While the clean label concept is hot and trendy, it is not officially defined by any government agency, leaving it open to interpretation. Clean label claims can range from express statements, such as “nothing fake” to implied claims like “small batch;” to lists of ingredients that a food product is “free from,” among others. Claims include more than just the text on a label, such as images and graphic designs. These varied approaches and interpretations of claims make it difficult to answer the question, “what, exactly, is a ‘clean’ label?”
“When advising clients, lawyers must consider consumer expectations,” said Chip English, Partner-in-Charge of the Washington D.C. office of Davis Wright Tremaine. His presentation, “Clean Label Opportunities & Challenges Arising from Innovative Products and Claims,” was given at Global Food Forums’ 2022 Clean Label Conference.
Food is considered as misbranded (in violation of federal law) if its labeling is false or misleading. All claims must be truthful, not misleading and substantiated. Advertisers are responsible for substantiating all reasonable interpretations of claims made—not just the meaning(s) they intend for the claim.
Even if a claim is true, it can still be misleading. FDA has defined some claims that fall under the clean label umbrella, but many are not defined. This creates challenges—and opportunities—for food companies in marketing and successfully selling the product, while minimizing legal risks.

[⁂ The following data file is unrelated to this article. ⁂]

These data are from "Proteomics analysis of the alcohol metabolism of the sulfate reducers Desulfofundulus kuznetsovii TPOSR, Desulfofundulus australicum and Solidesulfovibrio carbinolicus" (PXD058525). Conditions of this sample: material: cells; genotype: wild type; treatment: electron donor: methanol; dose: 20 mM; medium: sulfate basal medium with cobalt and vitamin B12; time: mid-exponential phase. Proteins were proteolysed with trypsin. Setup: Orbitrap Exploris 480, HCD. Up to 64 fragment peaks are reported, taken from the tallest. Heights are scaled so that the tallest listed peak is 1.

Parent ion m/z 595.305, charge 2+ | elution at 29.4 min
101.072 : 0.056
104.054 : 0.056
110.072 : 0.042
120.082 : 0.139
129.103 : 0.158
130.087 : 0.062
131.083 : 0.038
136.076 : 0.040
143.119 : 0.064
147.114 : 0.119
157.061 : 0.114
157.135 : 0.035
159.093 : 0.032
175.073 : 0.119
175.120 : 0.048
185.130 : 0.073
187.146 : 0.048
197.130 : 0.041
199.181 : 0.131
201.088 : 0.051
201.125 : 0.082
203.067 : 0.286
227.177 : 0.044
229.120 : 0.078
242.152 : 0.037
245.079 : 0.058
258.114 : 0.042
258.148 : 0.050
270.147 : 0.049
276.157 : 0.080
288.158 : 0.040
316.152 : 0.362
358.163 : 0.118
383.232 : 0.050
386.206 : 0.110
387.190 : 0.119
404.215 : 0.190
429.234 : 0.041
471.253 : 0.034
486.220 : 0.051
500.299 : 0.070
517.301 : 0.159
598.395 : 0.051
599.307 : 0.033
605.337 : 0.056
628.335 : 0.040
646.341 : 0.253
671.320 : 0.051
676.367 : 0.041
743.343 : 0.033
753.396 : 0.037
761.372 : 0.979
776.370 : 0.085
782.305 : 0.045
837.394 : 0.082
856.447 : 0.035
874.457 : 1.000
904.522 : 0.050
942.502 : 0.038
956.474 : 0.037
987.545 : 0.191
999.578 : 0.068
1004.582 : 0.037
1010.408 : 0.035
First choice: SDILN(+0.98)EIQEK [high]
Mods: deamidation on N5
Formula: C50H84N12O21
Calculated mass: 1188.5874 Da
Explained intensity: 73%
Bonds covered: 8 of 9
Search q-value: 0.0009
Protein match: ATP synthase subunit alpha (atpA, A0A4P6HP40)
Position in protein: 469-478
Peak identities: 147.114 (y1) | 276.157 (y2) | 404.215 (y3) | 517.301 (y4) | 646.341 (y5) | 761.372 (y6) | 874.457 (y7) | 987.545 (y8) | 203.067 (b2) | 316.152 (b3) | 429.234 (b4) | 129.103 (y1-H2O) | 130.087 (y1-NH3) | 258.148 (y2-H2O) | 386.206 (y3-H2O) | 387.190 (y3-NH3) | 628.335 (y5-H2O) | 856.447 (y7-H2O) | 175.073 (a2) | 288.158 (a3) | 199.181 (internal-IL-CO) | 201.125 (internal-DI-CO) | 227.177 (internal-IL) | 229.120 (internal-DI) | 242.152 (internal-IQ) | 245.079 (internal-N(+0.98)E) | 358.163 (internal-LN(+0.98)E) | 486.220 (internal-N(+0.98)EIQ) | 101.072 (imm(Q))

Claims about nutrient content are one way food companies may create a clean label. However, disclaimers may be required depending on the product’s specific claim and nutrient profile. English used the FDA-defined claim “sugar-free” as an example. A company may want to state that its product is sugar-free and to keep the label design simple. But a disclaimer about calorie content will be required—either “not a low-calorie food” or “low calorie,” depending on the product. This contrasts with the claim “healthy”—another FDA-defined nutrient content claim some include within the concept of clean label—which does not require that specific disclaimer.
“Healthy” is an implied nutrient content claim that can be used only if the product meets certain nutrient thresholds for fats, cholesterol and sodium (low in those); and specific vitamins and other so-called “good” nutrients (high in those). Even if a product meets the regulatory definition of healthy, other express or implied claims may result in an allegation that the product is not healthy–e.g., because of sugar content.
Claims that a product is “free of” particular nutrients, ingredients or substances are common ways companies convey that their products are clean. In these cases, companies should consider whether the food is 100% free of the identified substance (absent a defined claim allowing the presence of an insignificant amount) and whether being “free of” that substance is common to that food category.
For example, because FDA has not defined trans fat nutrient content claims, no claim characterizing the level is permitted (such as “low trans fat”). Moreover, any “zero trans fat” or “0g trans fat” claim made outside of the Nutrition Facts Panel can present a risk if there is any trans fat in the product. English considers it a “twist of FDA law” that for some nutrients (including trans fat), one must round up or down the amount declared in the Nutrition Facts Panel, but not when the nutrient content claim is made outside of the Nutrition Facts Panel.